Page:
Gresham's law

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Gresh·am's law

 (grĕsh′əmz)
n.
The theory holding that if two kinds of money in circulation have the same denominational value but different intrinsic values, the money with higher intrinsic value will be hoarded and eventually driven out of circulation by the money with lesser intrinsic value.

[After Sir Thomas Gresham.]

Gresham's law

or

Gresham's theorem

n
(Economics) the economic hypothesis that bad money drives good money out of circulation; the superior currency will tend to be hoarded and the inferior will thus dominate the circulation
[C16: named after Sir Thomas Gresham]

Gresh′am's law′


n.
the tendency of an inferior currency to drive a superior currency out of circulation because of the hoarding of the latter.
[1855–60; after Sir T. Gresham]
ThesaurusAntonymsRelated WordsSynonymsLegend:
Noun1.Gresham's Law - (economics) the principle that when two kinds of money having the same denominational value are in circulation the intrinsically more valuable money will be hoarded and the money of lower intrinsic value will circulate more freely until the intrinsically more valuable money is driven out of circulation; bad money drives out good; credited to Sir Thomas Gresham
principle, rule - a rule or law concerning a natural phenomenon or the function of a complex system; "the principle of the conservation of mass"; "the principle of jet propulsion"; "the right-hand rule for inductive fields"
economic science, economics, political economy - the branch of social science that deals with the production and distribution and consumption of goods and services and their management
References in classic literature ?
On returning to his native land, he still continued to turn his chemical knowledge to account, by giving his services to that particular branch of our commercial industry which is commonly described as the adulteration of commodities; and from this he had gradually risen to the more refined pursuit of adulterating gold and silver--or, to use the common phrase again, making bad money.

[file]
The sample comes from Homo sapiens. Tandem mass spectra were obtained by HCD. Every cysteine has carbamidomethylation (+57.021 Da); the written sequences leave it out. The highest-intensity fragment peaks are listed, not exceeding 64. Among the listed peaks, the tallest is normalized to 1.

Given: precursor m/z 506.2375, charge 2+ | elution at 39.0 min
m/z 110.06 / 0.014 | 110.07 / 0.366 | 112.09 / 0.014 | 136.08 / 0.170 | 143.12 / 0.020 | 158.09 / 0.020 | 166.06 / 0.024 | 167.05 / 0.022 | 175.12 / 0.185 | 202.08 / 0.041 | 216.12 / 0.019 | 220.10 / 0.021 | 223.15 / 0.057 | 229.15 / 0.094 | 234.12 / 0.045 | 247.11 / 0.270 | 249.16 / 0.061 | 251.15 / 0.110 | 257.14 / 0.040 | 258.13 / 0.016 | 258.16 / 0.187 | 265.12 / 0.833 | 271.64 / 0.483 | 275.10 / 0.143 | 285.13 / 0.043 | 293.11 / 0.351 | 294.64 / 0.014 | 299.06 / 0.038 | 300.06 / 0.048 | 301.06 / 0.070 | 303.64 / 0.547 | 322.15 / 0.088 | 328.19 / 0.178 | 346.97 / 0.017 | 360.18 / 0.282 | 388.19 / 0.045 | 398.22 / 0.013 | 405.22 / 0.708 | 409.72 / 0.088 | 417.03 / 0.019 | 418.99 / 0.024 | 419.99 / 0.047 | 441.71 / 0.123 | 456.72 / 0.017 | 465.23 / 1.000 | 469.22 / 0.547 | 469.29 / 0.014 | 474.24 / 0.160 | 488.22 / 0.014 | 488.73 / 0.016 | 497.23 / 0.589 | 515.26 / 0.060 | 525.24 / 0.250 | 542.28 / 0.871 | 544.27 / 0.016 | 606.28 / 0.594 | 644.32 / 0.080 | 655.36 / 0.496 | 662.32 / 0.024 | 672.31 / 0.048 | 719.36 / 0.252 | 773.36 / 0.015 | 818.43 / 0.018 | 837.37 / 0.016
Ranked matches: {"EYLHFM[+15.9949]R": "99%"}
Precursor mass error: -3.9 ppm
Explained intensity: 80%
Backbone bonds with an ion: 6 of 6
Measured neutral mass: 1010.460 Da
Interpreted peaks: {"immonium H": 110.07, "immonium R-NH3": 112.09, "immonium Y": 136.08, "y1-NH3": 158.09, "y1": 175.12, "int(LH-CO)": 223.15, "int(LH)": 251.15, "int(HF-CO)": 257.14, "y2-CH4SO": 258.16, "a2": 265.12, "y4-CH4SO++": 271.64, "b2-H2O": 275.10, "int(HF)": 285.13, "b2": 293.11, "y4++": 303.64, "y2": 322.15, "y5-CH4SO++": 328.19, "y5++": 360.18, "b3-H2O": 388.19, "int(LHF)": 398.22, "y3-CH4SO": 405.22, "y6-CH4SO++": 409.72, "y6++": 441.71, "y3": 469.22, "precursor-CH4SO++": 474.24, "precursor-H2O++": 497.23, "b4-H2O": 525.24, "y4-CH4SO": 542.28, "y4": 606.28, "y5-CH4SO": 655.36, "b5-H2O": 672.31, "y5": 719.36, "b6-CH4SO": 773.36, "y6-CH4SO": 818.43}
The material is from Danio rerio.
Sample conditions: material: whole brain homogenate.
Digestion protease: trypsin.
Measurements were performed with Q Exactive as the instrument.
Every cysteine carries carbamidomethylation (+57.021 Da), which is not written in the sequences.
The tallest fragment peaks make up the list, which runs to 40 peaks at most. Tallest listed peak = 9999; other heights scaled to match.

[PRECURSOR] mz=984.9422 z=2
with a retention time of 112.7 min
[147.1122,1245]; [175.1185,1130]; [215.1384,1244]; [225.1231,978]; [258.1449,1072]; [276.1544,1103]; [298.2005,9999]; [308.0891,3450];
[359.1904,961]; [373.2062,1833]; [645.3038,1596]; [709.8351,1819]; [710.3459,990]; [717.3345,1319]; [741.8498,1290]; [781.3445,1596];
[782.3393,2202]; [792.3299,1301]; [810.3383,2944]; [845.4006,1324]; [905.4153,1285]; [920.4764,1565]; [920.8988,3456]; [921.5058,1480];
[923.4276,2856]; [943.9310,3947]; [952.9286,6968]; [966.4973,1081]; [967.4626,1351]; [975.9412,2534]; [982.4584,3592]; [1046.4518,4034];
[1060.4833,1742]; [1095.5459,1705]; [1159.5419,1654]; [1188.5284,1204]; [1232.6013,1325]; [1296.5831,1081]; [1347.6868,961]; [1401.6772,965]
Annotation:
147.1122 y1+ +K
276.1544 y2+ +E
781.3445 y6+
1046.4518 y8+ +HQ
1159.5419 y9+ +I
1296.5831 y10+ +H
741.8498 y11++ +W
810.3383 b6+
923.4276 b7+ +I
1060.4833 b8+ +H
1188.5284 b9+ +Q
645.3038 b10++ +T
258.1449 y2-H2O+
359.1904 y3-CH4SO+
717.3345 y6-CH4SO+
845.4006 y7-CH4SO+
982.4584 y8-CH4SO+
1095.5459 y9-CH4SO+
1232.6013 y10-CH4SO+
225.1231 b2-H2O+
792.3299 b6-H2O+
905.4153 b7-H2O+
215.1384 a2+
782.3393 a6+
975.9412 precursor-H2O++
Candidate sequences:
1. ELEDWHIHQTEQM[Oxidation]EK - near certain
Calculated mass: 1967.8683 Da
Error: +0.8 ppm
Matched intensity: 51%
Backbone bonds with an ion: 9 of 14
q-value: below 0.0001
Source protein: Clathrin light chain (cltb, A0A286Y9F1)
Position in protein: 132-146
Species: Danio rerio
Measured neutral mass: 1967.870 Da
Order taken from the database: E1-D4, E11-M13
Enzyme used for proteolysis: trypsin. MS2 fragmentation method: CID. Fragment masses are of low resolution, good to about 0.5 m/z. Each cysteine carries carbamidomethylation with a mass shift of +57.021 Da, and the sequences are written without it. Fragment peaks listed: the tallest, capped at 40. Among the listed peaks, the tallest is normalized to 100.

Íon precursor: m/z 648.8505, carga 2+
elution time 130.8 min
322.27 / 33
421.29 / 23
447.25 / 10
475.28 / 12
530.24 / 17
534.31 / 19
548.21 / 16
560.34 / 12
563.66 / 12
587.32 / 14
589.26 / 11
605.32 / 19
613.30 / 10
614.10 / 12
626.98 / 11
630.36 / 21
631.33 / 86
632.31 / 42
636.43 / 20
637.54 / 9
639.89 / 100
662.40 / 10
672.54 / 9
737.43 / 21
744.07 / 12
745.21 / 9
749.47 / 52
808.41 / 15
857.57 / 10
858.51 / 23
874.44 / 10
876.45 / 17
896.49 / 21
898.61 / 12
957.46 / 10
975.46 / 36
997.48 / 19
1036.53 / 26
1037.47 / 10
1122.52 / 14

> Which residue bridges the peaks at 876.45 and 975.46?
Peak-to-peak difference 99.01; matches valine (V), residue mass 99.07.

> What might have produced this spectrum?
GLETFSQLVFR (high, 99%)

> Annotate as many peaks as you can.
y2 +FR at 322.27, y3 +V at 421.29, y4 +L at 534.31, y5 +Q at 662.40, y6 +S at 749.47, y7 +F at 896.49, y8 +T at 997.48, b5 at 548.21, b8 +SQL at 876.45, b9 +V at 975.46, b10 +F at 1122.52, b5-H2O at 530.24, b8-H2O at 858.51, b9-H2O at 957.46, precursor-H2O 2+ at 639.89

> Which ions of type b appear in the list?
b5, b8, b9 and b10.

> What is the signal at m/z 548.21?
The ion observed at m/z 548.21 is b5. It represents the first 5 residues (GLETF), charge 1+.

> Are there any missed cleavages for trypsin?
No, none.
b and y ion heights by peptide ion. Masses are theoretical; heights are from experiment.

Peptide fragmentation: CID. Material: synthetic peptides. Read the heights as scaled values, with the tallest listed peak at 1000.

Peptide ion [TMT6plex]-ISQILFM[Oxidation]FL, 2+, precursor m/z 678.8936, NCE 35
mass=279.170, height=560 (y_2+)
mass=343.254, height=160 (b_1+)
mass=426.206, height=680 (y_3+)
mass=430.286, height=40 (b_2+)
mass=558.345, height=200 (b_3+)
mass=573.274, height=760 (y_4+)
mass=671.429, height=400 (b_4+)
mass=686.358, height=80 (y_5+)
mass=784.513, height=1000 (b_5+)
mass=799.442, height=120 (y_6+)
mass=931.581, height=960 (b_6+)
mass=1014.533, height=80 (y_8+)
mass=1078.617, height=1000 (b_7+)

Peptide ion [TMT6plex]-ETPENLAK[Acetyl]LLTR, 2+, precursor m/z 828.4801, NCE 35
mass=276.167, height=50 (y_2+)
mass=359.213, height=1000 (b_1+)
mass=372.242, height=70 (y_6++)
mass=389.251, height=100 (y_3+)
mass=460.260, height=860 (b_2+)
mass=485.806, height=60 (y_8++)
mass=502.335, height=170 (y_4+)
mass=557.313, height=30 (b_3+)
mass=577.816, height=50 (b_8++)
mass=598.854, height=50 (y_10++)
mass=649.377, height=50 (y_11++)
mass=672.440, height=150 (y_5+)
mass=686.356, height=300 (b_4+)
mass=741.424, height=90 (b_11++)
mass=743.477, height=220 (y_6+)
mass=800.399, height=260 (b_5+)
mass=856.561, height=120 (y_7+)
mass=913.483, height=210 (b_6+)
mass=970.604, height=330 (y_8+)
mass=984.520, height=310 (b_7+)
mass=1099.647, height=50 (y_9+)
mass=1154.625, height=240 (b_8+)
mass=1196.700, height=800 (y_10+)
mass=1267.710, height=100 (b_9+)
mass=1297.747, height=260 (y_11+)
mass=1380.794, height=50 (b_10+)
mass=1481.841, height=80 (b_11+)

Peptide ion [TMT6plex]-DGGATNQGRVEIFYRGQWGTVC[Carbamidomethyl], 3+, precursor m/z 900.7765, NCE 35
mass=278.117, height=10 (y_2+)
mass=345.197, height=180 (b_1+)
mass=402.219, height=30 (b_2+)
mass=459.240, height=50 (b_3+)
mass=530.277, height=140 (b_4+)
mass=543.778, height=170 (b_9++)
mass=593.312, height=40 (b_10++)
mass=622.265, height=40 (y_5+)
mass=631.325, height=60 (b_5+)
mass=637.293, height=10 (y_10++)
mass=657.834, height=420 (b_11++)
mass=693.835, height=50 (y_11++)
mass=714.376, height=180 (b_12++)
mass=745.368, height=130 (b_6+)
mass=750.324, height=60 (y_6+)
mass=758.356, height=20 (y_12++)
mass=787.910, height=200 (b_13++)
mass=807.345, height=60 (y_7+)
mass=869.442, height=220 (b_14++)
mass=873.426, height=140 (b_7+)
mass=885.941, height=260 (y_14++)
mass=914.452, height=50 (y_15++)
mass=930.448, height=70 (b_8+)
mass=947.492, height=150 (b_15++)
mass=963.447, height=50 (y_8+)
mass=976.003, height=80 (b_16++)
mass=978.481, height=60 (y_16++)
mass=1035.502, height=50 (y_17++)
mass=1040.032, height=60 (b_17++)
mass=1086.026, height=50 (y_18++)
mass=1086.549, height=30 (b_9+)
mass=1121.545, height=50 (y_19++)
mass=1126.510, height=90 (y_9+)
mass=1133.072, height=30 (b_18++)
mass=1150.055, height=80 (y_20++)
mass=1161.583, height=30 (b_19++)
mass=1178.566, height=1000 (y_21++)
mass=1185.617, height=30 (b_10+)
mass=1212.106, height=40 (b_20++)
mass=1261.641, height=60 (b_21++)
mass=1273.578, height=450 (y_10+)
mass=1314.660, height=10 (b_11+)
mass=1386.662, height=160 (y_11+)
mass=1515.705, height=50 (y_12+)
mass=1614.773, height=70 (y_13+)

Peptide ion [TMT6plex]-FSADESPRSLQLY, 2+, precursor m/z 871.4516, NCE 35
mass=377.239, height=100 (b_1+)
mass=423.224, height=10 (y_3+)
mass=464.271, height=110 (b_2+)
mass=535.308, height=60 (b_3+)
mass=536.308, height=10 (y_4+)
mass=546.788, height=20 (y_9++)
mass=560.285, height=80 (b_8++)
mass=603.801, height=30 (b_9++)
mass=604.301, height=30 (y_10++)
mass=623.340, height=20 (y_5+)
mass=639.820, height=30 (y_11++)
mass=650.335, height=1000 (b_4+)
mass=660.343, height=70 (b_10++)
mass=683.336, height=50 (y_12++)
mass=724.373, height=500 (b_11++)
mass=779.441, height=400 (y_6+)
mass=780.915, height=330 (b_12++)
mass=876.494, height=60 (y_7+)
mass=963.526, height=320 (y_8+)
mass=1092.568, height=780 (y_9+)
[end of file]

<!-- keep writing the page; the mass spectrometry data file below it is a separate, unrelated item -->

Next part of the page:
I said it was pretty bad money, but maybe the hair-ball would take it, because maybe it wouldn't know the difference.
I had been warned by the authorities that a celebrated coiner of bad money would arrive at my inn, with several of his companions, all disguised as Guards or Musketeers.
Deposited with the justice; they said it was bad money.
If it were bad money, there might be some hopes; but unfortunately, those were all good pieces.
For an hour or more that evening I listened to his monotonous chirrup about bad money driving out good, the token value of silver, the depreciation of the rupee, and the true standards of exchange.
The neighbours, very naturally, declined to believe his story, and tried me several times with all the bad money they could collect together, but I never failed to stand the test triumphantly.
This bad money has to be parked somewhere, but we do not know the revenue stream that can gradually lessen this burden from the finance ministry's shoulders,' said the officials.
Whatever the case, there is a clear pattern throughout history: Bad states produce bad money, and bad money leads to failed states.
Subramanyan said that the Gresham's law in economics, which says that bad money drives good money out of circulation, is also applicable in the bilateral economic engagement in the sense that progress in bilateral economic relations at times get smarred by certain challenges.
Most people see this yuletide season as a season to make excess money and I refer to that money as bad money.
In the subsequent decade, gold soared from $35 to above $800 an ounce, a perfect vindication of Gresham's law - bad money drives out good.